Keza: You know the thing that made me really wonder what I was doing with Destiny? It was when I was running around Old Russia picking up Patrol missions, and I realised that the exact same enemies respawned in the exact same places about 45 seconds after I left the area. So I was literally doing the same 5-minute loop, taking out the same enemies, over and over again.
Leon: Exactly, it's an old fashioned MMO structure. But dressed up in a $500 million budget. It's really good fun, it looks lovely, but it's a merging of a lot of familiar stuff pretending to be something completely new.
Keza: Well - it's like an MMO, yes, but with none of the story. SWTOR has, what, 200,000 lines of dialogue? This has got none of that narrative stuff to disguise the fairly basic nature of what you're actually doing. Gotta say, though, I find shooting Destiny aliens a LOT more fun than clicking on enemies in Guild Wars (the only MMO I've ever played properly). SWTOR may have all that storytelling and scene-setting going on but it's nowhere near as fun on a moment-to-moment level.
Leon: Bungie has made an MMO that's accessible to the masses that don't do 'dragons and shit'. I just wish there was a more cohesive narrative.
Keza: We played a few hours of PvP last night - how did you find that?
Leon: I'm struggling with the PvP. It's just not clicking for me. I'm not the greatest at competitive shooters but I really, really suck in the Crucible and I've no idea why. I went back to play some Titanfall after the beta to see if I've completely lost my edge and I was fine. I think it's something to do with the feedback in Destiny, there isn't enough noise and vibration for a hit. I really like that that kind of tactile feedback.
Keza: I was prrrretty bad in the Crucible but I did have fun with it. It seemed pretty balanced - what infuriates me about online multiplayer these days is the constant upgrading and vast loadout differentiation. I'm an arena shooter kind of girl: put everybody in a map, give everybody the same abilities, let's see who's best. I stopped with Halo 4's multiplayer after a few hours because it became clear that I'd have to play for about 10 hours to unlock everything and be on a level playing field.
By contrast, even though a lot of Crucible players had different abilities and guns than I did, I didn't feel like I was just getting monstered because other people had put more time in. It was because I wasn't good enough.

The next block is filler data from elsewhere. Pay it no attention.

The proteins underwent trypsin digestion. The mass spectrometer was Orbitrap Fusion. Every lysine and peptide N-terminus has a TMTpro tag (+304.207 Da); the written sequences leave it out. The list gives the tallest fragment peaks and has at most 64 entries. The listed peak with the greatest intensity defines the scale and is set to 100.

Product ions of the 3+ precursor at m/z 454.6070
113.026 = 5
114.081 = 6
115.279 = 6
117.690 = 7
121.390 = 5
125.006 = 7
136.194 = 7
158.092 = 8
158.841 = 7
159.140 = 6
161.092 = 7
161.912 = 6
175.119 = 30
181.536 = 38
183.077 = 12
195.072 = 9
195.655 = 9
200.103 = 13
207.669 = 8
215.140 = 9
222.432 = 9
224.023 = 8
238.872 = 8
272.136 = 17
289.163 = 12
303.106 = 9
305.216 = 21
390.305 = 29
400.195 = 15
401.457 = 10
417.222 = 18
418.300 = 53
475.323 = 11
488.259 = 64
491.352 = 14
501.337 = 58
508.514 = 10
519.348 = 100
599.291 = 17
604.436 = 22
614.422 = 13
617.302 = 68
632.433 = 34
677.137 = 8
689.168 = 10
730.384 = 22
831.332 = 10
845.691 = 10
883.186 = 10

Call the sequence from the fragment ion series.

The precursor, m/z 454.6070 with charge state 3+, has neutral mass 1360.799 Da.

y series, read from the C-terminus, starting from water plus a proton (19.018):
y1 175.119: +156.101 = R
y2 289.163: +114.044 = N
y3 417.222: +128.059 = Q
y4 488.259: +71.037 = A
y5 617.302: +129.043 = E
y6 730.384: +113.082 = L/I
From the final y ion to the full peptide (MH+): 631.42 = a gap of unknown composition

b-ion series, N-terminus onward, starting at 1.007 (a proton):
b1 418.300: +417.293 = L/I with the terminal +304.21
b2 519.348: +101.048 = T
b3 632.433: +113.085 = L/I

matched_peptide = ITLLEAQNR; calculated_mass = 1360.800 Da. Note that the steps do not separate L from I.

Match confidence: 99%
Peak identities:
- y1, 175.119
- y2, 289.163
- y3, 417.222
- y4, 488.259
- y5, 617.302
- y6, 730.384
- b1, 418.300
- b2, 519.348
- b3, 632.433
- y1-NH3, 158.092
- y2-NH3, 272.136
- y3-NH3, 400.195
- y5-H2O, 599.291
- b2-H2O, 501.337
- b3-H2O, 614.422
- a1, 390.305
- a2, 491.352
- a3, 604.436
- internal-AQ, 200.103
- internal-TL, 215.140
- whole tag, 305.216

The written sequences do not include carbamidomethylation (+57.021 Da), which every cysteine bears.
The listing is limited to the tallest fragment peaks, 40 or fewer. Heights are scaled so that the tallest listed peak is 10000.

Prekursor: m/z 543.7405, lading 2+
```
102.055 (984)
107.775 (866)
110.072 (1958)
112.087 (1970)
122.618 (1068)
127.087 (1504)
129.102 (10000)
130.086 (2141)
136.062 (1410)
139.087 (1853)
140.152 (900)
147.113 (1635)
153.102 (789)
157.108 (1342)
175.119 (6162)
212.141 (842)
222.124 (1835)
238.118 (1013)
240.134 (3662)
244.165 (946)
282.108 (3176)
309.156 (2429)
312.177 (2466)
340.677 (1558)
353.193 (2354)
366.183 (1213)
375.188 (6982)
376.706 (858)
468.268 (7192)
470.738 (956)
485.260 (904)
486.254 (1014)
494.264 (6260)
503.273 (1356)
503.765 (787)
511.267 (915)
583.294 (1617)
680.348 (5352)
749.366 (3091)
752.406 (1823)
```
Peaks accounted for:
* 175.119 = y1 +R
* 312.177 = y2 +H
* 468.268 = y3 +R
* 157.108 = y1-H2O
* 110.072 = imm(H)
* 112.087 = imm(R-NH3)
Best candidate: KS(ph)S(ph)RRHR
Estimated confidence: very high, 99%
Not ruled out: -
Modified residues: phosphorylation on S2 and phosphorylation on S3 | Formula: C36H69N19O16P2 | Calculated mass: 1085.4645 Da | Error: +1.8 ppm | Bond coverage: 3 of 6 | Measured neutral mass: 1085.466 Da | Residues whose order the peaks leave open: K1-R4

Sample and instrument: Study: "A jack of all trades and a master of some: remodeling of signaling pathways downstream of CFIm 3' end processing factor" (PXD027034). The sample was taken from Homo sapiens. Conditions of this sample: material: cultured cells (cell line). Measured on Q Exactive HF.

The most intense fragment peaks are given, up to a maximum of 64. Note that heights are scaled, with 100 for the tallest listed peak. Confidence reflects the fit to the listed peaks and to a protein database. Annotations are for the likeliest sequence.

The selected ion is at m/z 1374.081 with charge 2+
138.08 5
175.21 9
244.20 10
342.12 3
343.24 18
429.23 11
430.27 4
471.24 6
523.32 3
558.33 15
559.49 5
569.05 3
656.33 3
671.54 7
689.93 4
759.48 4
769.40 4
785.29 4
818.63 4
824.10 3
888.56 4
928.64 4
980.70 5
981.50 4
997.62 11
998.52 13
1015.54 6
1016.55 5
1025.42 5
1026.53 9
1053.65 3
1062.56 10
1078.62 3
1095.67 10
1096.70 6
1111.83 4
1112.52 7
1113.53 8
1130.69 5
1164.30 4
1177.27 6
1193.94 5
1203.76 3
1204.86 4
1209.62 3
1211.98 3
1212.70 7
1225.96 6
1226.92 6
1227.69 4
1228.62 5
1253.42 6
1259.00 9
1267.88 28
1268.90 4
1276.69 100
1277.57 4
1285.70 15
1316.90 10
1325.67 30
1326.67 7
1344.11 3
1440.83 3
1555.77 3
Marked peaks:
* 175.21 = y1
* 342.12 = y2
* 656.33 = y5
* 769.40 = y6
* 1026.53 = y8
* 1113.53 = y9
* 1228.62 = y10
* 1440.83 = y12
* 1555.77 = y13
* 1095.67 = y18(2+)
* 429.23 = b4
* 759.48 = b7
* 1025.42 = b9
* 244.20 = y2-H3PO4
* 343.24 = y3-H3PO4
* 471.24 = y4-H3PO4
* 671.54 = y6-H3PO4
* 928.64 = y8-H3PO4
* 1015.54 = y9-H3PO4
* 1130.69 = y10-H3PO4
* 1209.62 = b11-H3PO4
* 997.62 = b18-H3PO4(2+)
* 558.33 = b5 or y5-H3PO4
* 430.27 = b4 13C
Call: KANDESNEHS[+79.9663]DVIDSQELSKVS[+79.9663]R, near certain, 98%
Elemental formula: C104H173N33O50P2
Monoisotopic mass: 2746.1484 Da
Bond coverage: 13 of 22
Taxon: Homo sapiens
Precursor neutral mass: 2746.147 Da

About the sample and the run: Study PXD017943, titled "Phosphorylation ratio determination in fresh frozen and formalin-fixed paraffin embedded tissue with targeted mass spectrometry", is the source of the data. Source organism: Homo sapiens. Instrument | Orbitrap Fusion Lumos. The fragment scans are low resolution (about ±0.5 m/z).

Leon: I'm still undecided on the multiplayer. I can't work out what it is I don't get on with, as it's clearly a personal thing rather than an issue with the game. I like story and and a sense of purpose. The main thing that draws me in here is playing with my friends. I'll replay old missions, I'll collect metal weeds, I'll do whatever Dinklage says if my friends are there. Not sure How I'd feel if I was playing it on my own.
Keza: It's the co-operative story missions that are standout, so far - though yes, they could do with some more variety. I really hope that will come in time.
Leon: I think that's it's, it's the long game that will make this. Hard to judge something with a ten year plan in two days.
Keza: Oh, yeah - I'm wondering about the importance of all my various loot, too. Does it really make much of a difference? In the early game it seems to take care of it for you, mostly, but I'm hoping that later on, kit customisation will add more tactical options.
Leon: I really want to feel like my character's developing more as well. I'm on level 11 now I think and I don't feel like anything's really changed, just scaled.
I can't see me going back and building out another character. The fact that most people don't really seem to care or even acknowledge any difference between classes feels like a missed trick. There's no real support interplay or benefit to mixing up the teams.
Keza: So, fair to say that the early game isn't blowing our worlds apart. Will you be sticking with it, though?
Leon: Yeah, for as long as my friends are playing it. It's an enjoyable co-op experience but I don't think it's a hugely ground breaking, industry changing event. Most of it's make up exists in other games, this is simply a new combination.
Keza: I'll be sticking with it for a while, too. I want to see what that $500 million budget has been spent on.
How are you getting on with Destiny so far? Let's discuss!